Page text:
I recently received a call from a young man still reeling from the impact of a divorce that had happened two years ago. He’d been married for 12 years. His litany of pain was palpable: people were falling away from him and his business was rapidly diminishing.
He told me that he’d been waiting for two years to feel better. I asked him what actions he’d taken accomplish that goal. He was stumped. He said he was waiting for “time to heal his wounds.”
I asked him, “If you discovered your car had a flat tire, would you sit down and wait for air to jump back into your tire?”
He laughed and said, “Of course not.”
Then I asked, “Would you get in the car and drive it on the flat tire?”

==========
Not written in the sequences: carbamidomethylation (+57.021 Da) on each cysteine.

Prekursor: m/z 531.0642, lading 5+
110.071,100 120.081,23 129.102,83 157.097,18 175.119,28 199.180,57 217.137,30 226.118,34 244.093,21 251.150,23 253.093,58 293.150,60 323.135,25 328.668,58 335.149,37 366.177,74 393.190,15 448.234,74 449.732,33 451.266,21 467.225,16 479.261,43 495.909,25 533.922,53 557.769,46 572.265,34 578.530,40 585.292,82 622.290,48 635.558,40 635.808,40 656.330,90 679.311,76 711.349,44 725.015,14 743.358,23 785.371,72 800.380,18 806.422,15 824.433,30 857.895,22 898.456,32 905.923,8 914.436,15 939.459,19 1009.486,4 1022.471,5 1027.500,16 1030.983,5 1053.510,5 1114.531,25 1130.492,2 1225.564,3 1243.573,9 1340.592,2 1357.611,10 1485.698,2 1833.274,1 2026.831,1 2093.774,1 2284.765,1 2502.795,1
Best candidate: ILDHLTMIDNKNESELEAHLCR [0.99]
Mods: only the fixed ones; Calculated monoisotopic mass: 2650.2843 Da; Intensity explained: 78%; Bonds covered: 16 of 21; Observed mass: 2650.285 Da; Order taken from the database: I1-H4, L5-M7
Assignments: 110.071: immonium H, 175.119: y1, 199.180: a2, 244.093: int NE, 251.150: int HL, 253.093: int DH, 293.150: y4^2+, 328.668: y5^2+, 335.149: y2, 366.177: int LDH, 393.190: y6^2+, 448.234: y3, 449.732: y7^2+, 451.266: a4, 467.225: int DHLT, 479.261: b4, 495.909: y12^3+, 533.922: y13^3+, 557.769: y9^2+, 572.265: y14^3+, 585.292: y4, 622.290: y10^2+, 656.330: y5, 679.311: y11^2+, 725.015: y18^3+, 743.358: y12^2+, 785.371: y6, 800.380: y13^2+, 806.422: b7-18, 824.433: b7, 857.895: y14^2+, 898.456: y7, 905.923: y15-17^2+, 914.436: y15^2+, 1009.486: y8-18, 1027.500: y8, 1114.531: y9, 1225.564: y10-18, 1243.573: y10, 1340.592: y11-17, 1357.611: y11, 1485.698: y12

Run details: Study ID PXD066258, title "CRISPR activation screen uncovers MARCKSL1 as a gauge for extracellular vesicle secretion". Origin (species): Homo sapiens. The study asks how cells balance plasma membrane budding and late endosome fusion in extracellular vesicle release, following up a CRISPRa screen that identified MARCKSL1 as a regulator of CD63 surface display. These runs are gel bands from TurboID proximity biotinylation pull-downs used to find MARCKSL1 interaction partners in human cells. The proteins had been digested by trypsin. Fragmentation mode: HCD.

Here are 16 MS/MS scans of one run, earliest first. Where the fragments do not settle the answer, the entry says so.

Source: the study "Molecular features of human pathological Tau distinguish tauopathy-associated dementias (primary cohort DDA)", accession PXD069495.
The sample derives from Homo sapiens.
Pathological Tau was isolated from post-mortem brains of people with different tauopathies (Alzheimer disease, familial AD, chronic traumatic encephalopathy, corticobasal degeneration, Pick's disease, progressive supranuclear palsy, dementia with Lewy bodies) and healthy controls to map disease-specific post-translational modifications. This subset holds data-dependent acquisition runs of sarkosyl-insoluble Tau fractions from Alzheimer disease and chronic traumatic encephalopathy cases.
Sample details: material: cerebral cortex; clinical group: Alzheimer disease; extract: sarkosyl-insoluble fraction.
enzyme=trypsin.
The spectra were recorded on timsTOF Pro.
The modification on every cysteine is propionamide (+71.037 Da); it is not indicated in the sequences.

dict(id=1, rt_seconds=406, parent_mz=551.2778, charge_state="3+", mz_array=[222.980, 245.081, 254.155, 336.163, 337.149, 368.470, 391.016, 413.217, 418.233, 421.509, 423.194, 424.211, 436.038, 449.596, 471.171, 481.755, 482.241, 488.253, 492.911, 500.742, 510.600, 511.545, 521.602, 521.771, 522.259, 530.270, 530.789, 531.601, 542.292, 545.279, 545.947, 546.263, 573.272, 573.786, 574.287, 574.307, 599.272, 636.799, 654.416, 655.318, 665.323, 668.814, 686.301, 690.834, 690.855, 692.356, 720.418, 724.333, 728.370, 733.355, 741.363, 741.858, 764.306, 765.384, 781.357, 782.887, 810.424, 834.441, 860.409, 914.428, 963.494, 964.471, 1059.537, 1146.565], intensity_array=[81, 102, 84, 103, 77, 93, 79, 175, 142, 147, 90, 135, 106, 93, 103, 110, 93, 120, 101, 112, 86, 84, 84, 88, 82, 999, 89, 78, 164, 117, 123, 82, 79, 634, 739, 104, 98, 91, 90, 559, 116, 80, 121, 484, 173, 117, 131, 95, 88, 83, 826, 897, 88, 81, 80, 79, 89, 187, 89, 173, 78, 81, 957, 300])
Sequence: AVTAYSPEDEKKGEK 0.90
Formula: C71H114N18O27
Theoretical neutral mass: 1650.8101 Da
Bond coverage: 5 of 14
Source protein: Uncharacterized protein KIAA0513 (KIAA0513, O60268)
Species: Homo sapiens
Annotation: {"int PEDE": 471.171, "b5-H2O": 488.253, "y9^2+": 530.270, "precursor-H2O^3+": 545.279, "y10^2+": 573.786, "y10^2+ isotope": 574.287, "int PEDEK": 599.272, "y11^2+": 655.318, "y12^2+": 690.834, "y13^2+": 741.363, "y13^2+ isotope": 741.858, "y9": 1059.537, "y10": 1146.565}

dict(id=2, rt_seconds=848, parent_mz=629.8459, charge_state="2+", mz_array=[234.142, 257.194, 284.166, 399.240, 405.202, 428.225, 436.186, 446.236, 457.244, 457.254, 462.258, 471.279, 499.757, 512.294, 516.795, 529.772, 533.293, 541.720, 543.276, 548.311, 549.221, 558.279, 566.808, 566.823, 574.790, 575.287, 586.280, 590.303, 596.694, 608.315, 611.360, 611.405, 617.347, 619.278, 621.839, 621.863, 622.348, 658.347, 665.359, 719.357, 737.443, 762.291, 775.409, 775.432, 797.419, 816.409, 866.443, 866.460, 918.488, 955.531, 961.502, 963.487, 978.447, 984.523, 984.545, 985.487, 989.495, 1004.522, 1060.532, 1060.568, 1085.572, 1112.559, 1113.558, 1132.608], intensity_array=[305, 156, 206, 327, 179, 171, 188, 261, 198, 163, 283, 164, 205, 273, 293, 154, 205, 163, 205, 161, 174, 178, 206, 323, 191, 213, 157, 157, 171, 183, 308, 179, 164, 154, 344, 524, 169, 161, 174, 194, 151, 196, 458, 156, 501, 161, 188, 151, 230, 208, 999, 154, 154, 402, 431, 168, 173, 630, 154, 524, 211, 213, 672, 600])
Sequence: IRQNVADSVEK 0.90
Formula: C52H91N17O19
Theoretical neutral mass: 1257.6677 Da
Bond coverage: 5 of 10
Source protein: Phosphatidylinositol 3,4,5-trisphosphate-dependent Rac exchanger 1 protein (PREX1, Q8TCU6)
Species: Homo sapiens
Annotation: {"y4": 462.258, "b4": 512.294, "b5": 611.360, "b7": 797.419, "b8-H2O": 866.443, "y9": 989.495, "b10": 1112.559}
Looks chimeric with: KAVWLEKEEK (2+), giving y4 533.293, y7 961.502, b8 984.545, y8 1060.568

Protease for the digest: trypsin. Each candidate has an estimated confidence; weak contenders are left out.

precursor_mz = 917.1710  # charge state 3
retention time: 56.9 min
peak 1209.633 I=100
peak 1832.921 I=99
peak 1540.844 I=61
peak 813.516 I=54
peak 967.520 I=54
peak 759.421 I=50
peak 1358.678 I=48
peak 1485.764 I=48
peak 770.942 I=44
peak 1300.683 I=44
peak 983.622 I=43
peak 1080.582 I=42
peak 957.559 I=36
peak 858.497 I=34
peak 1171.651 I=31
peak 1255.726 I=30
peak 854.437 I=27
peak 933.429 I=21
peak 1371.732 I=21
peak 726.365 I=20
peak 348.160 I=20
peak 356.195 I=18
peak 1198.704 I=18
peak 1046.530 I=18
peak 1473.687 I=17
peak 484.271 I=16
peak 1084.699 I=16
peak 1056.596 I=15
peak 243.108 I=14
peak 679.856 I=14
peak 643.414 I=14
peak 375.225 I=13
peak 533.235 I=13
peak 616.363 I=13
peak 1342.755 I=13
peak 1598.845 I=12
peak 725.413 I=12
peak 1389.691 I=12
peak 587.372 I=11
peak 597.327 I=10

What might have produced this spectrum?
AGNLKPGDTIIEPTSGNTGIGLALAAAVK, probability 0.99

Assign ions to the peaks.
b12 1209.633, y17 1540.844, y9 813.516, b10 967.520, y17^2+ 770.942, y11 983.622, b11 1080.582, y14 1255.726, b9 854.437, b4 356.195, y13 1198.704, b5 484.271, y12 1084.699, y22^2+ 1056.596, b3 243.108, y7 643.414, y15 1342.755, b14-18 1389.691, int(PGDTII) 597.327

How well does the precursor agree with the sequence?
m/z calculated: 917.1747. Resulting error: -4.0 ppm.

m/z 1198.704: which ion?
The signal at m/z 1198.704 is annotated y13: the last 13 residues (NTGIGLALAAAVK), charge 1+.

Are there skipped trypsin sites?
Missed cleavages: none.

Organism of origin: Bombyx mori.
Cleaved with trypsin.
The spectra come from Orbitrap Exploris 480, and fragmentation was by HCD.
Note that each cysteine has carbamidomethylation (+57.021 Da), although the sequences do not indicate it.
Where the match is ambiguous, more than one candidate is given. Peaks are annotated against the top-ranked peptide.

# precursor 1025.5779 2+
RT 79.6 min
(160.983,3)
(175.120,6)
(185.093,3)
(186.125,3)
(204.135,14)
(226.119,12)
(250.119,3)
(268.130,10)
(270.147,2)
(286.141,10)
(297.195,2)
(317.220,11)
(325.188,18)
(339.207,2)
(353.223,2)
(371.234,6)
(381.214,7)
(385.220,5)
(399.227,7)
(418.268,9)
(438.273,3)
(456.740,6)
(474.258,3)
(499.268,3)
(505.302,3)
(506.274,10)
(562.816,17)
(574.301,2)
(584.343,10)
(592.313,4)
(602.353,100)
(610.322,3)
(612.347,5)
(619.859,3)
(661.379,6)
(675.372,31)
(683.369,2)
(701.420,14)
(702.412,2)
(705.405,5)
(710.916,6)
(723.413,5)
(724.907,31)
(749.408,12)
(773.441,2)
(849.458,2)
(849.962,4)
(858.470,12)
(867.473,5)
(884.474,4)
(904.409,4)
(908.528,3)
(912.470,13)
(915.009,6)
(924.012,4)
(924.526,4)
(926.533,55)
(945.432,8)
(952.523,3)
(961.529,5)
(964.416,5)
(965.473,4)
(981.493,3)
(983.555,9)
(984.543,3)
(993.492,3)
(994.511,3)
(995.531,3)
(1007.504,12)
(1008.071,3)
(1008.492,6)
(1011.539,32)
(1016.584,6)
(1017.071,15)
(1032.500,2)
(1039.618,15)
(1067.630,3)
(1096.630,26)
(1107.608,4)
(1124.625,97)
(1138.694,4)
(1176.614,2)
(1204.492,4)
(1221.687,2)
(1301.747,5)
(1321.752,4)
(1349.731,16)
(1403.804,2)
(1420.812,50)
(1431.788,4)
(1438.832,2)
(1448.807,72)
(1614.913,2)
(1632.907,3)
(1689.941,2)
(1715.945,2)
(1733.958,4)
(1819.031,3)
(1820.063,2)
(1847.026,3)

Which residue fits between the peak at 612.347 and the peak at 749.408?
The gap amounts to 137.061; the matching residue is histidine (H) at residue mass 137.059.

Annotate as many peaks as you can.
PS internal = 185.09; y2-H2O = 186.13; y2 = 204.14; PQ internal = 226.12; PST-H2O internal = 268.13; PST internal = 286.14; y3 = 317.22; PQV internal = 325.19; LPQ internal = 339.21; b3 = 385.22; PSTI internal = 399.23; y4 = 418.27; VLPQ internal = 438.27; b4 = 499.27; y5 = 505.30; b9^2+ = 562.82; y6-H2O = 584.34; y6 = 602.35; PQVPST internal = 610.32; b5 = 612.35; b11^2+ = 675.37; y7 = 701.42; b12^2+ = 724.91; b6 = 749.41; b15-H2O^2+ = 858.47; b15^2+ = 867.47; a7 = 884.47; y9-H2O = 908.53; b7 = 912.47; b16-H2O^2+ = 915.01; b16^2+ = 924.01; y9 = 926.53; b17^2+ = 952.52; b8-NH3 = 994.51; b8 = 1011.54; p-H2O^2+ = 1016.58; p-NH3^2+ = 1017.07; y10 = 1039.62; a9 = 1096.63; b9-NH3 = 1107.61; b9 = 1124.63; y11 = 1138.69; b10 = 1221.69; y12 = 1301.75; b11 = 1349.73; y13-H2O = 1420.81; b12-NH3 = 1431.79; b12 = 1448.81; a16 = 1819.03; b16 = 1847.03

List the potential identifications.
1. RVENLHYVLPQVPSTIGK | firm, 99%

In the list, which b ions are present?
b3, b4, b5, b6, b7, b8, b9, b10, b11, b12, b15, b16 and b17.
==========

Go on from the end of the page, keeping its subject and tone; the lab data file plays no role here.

“No,” he snorted, “That would destroy the tire and ruin the rim.”
“Ah,” said I, “so what would you do?”
“I’d change the tire or call the auto club to come and fix it.”
“Oh, so you’d take some action that would fix the tire.”
“Yet, in the two years since your divorce, you’ve taken no actions to deal with your broken heart.”
“I didn’t know there were any ‘actions’ I could take; I thought I just had to wait to feel better.”
Bottom line: Time won’t heal a broken heart any more than air will jump back into a flat tire.
Russell Friedman is executive director of The Grief Recovery Institute and co-author of The Grief Recovery Handbook: The Action Program for Moving beyond Death, Divorce, and Other Losses and When Children Grieve: For Adults to Help Children Deal with Death, Divorce, Pet Loss, Moving, and Other Losses (both HarperCollins).